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Benefits for Youth

  • Youth who volunteer are more likely to feel connected to their communities and, do better in school, and are less likely to engage in risky behavior (Corporation for National and Community Service, 2005).
  • Research has shown that when disengaged youth are involved in quality volunteer opportunities, their level of social trust increases and the likelihood that they will engage in risky behaviors decreases (Flanagan et al, 2005).
  • Youth are not only more likely to volunteer if their entire family is involved in the effort, but the shared experience can result in strengthened familial bonds (Corporation for National and Community Service, 2010b).
  • According to a recent study, students who performed voluntary community service were 19 percent more likely to graduate from college than those who did not (Dávila & Mora, 2007).
  • Participation in civic engagement activities can help youth become better informed about current events. For example, according to the 2006 National Civic and Political Health Survey, approximately a quarter of youth who had not participated in civic engagement activities within the last year did not answer any questions regarding current politics correctly (Dávila & Mora, 2007).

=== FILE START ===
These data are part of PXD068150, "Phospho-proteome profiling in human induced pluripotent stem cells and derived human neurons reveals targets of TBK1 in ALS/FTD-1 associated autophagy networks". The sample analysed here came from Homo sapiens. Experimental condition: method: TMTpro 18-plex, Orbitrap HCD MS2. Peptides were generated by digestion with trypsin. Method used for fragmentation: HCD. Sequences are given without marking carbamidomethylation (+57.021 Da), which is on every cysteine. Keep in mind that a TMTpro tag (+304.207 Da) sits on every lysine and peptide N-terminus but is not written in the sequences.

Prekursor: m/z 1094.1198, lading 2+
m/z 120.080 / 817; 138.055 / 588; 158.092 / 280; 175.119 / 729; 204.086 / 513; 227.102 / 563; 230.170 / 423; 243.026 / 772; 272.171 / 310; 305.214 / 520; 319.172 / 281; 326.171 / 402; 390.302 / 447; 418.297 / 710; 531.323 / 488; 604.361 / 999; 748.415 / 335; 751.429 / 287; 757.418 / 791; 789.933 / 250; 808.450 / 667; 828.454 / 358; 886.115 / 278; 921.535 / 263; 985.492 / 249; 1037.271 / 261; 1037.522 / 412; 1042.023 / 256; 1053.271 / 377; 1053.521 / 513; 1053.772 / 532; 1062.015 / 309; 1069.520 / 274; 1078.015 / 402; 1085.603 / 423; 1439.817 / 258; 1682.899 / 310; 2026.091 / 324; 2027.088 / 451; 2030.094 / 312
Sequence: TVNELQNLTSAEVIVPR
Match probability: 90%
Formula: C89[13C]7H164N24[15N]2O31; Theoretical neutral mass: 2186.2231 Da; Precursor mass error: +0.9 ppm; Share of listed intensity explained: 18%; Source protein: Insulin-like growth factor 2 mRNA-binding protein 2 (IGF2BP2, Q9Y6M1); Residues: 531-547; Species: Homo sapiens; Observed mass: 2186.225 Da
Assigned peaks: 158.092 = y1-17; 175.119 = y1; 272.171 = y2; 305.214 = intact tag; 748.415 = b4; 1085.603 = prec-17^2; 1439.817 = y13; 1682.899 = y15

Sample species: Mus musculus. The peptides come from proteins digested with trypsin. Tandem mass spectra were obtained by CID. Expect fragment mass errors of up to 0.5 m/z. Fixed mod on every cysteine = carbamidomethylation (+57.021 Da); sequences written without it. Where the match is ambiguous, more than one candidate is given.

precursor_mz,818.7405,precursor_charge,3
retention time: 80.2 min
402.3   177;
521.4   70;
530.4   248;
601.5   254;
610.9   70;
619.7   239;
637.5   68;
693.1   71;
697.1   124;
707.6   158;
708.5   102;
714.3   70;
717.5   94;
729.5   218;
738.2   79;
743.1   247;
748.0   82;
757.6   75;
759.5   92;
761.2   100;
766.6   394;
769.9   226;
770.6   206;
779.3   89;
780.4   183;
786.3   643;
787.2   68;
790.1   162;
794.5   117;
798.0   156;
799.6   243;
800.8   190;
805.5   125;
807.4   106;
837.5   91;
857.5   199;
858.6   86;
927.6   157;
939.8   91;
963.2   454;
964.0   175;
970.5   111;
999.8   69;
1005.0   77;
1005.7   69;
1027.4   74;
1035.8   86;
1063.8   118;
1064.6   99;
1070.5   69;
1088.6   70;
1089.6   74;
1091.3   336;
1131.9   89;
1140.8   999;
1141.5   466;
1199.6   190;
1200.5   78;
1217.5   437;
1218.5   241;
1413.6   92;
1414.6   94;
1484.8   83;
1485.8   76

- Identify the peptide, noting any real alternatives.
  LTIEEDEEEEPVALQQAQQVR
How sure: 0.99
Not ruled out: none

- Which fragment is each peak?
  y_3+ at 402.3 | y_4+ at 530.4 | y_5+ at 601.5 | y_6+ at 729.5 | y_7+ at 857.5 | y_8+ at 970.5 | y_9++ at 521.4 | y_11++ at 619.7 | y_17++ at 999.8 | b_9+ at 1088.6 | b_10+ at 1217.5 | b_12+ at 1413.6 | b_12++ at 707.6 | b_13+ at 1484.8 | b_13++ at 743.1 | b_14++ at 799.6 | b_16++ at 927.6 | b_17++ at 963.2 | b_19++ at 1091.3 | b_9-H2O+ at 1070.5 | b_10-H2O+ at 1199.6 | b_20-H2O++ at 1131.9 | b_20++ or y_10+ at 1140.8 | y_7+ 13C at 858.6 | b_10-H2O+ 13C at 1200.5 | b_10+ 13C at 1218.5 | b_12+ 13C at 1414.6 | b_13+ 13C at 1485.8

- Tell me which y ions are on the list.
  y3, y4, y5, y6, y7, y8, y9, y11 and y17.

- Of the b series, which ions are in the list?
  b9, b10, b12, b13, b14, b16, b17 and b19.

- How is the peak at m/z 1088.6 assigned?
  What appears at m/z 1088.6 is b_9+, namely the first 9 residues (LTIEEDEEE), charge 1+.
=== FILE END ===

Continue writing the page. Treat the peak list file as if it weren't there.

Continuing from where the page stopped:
• According to Troppe and Michel (2002), volunteering while young provides lasting effects, including:
    • Two-thirds of the 44% of adults who volunteered began volunteering while they were young.
    • Adults who volunteered at a young age, regardless of income, donate to and volunteer more at charitable organizations than adults who did not volunteer.

References

Corporation for National and Community Service. (2005). Building active citizens: The role of social institutions in teen volunteering. Brief 1 in the Youth Helping America series. Washington, DC. Retrieved from http://www.nationalservice.gov/pdf/05_1130_LSA_YHA_study.pdf (PDF, 24 Pages)

Corporation for National and Community Service. (2010b). Engaging families in service: Why it matters. Retrieved from http://www.presidentialserviceawards.gov/yes/how_engage.html

Dávila, A., & Mora, M.T. (2007). An assessment of civic engagement and educational attainment. College Park, MD: The Center for Information & Research on Civic Learning & Engagement (CIRCLE). Retrieved from http://www.civicyouth.org/PopUps/FactSheets/FS_Mora.Davila.pdf (PDF, 4 Pages)

Troppe, C., & Michel, J. (2002). Engaging youth in lifelong service: Findings and recommendations for encouraging a tradition of voluntary action among America’s youth. Independent Sector. Retrieved from http://www.independentsector.org/uploads/Resources/engaging_youth.pdf (PDF, 40 Pages)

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